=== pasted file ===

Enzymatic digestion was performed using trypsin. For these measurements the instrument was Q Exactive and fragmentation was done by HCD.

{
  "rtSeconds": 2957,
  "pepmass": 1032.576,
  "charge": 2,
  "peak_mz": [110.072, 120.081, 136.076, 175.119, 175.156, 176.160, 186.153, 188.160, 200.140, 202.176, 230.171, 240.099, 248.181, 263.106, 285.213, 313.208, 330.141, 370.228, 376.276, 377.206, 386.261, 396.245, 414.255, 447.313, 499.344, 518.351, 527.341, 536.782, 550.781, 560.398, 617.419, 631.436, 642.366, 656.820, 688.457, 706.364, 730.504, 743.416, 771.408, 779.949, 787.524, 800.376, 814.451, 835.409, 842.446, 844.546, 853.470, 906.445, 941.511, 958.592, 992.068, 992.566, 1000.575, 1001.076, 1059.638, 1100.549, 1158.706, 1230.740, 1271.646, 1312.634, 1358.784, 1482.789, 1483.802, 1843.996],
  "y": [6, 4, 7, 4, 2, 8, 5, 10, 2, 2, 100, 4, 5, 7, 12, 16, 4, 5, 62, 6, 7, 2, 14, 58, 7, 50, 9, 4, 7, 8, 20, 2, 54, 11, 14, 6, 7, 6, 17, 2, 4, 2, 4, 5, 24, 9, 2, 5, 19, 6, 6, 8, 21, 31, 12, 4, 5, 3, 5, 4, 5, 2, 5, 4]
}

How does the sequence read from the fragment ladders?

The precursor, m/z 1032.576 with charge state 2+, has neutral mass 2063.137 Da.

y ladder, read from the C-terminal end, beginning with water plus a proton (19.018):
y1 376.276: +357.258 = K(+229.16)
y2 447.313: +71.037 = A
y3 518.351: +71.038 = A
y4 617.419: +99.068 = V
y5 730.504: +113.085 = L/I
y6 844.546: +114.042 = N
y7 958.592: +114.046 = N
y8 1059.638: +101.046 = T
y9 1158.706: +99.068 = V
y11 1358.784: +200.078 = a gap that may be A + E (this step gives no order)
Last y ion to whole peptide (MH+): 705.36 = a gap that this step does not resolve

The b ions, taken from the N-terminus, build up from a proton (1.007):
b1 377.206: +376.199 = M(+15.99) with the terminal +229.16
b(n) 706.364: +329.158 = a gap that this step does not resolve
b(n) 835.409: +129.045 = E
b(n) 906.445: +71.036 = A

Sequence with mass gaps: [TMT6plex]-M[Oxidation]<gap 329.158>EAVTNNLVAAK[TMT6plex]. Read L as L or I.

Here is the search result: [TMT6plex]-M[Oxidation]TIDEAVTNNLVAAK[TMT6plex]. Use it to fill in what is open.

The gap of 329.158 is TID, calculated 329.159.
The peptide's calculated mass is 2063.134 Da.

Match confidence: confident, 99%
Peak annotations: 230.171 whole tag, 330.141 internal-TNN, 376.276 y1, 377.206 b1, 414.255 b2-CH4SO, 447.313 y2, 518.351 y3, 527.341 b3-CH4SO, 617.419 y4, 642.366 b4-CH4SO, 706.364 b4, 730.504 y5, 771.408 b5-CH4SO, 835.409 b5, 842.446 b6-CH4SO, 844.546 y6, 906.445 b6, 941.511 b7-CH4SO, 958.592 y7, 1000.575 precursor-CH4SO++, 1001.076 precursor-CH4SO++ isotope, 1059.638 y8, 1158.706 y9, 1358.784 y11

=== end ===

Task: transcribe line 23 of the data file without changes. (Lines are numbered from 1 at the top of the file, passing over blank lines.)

The b ions, taken from the N-terminus, build up from a proton (1.007):